When D.C. resident Seth Horvitz ordered a flat-panel TV on Amazon, he didn’t expect to get a military-grade assault rifle in return.
Horvitz ordered the TV, a Westinghouse 39-inch LCD, for about $320 from a third-party electronics seller on Amazon.
On Tuesday evening, a large, oblong box arrived at his doorstep via UPS Ground.
“When I saw some metal parts inside the box, I thought, ‘Maybe this is a TV stand or mount or something,’” Horvitz said in a phone interview with Wired.
“When I realized it was an assault rifle, it was pure shock and disbelief.”
Not being one to want a personal “shock and awe” arsenal of his own, Horvitz contacted the D.C. police. They immediately confiscated the box, which contained a semi-automatic Sig Sauer 716 patrol rifle. The police informed Horvitz that the gun was illegal in the District of Columbia.
“They took the gun away, gave me a report number, and said, ‘I hope you get your TV, or I hope you get your money back,’” said Horvitz.
An invoice found inside the box, Horvitz said, listed the sender as online gun retailer Gunbuyer.com. The invoice, for $1,590, was addressed to Independence Gun Shop, a gun store in Duncansville, Pennsylvania.
Jason Sidney, the gun shop owner, told Wired the incident baffles him, too.
“I’m not sure how it happened,” Sidney said.”We order a lot from the internet, but this is the first time this has ever happened.”
“I was more or less the middleman,” Sidney said. “The guy ordered stuff from the internet, it has to go through an approved federal firearms licensed shop…. You verify licenses on both ends, the shipper and the receiver, and you ship the gun to the approved ATF FFL holder.”
But last night he got a call from a police officer saying the gun has been mis-delivered and that it’s in impound waiting for him to pick it up.
When asked if he mistakenly received a TV: “That would be nice.”
Horvitz contacted Amazon and the third-party seller. He said that Amazon customer service basically gave him “the standard line of sending a dispute claim for sending the wrong product.”
The third-party Amazon seller, Horvitz said, denied any involvement with shipping the gun.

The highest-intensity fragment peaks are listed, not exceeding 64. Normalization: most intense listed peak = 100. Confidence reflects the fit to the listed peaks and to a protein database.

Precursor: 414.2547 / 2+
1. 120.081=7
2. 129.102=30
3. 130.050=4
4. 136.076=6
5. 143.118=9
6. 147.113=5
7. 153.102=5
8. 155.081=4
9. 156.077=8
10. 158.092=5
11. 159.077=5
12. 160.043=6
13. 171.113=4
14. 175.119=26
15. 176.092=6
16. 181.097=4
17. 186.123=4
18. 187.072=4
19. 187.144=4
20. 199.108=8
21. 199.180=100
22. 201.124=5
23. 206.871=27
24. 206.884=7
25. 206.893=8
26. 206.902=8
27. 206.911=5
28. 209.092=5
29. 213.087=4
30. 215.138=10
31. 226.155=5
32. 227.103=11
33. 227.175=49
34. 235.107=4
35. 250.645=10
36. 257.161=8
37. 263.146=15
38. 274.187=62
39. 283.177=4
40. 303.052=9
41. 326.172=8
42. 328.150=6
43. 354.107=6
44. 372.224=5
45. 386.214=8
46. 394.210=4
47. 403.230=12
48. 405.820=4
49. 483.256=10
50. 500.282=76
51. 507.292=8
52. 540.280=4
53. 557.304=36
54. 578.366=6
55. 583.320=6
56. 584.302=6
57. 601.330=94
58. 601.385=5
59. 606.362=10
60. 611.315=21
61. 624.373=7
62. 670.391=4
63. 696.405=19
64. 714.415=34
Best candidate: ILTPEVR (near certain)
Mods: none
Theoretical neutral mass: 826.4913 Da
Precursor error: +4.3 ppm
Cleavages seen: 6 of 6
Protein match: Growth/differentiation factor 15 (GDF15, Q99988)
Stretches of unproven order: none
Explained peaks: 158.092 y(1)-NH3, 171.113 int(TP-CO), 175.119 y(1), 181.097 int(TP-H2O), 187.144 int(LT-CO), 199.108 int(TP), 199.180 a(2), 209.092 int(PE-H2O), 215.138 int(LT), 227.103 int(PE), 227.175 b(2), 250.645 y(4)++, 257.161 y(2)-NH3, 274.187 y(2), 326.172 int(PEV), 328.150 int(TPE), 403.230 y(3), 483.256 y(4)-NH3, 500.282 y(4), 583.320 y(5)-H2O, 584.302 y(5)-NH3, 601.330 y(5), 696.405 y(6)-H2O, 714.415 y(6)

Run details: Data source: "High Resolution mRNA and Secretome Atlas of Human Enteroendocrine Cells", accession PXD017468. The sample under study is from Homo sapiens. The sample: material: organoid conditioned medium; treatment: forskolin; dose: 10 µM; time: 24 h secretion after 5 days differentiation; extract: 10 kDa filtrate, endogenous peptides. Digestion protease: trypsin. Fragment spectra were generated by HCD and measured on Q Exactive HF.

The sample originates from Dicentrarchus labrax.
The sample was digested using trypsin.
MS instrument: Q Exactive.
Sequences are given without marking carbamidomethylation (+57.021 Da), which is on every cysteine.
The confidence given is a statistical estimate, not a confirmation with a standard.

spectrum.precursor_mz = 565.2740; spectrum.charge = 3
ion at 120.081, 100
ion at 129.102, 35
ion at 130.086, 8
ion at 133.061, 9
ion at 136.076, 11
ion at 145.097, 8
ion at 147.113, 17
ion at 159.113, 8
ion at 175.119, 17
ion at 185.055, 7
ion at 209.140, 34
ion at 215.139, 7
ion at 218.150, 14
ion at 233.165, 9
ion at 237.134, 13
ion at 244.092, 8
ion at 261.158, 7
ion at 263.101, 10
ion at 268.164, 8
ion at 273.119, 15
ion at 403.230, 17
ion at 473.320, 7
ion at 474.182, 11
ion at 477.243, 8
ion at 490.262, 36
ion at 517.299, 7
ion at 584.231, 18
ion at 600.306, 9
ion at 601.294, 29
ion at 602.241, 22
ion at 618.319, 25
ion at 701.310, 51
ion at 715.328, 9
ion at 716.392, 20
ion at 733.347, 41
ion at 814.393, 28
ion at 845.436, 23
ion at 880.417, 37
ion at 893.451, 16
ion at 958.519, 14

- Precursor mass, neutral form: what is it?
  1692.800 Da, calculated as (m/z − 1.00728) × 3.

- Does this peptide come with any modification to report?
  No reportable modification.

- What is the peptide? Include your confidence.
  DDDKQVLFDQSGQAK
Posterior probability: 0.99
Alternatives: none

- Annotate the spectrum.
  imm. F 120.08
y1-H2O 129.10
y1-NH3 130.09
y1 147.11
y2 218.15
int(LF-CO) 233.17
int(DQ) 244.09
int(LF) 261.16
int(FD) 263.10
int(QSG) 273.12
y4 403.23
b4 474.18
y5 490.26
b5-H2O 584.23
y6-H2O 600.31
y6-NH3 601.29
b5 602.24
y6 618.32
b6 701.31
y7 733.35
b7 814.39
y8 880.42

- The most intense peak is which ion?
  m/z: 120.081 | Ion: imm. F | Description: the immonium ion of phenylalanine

“When I contacted the seller about it, they denied knowing anything about it,” Horvitz said. “They acted surprised — ‘I’d never owned a gun in my life.’ Amazon shut down their account.”
The evidence points to a UPS mix-up. The outside of the box had two address labels on it – and Horvitz’s address was on top.
“There’s a UPS label on the outside of the box that matched my information, and had the tracking number,” Horvitz said. “But underneath my label — the plastic bag with my label on it — there was a UPS label affixed to the box with other information on it.
“UPS puts the name label on and then they put a second small sticker — a redundant sticker with the tracking information on it,” he said. “There were two different small stickers as well. There was a small sticker that matched the label under mine, and a small sticker that matched mine.”
UPS did not immediately return a call seeking comment.
A reverse lookup of the tracking number on the package shows that the package originated in Daytona Beach, Florida, on Aug. 3. The package then hopped to Jacksonville, Florida; Baltimore, Maryland; and Landover, Maryland; before finally arriving at Horvitz’s doorstep on Aug. 7.
“[The police] were kind of confused at first,” Horvitz said. “They spent some time inspecting the gun, asking some questions about how I made the Amazon purchase…. They confirmed that it was a weapon that you can’t own in the district. They said by law that you can’t return this; we have to confiscate it and handle it for you.”
Horvitz just wants his TV.
“I wanted something that would be good as a computer monitor, that would be good for movies, too,” he said.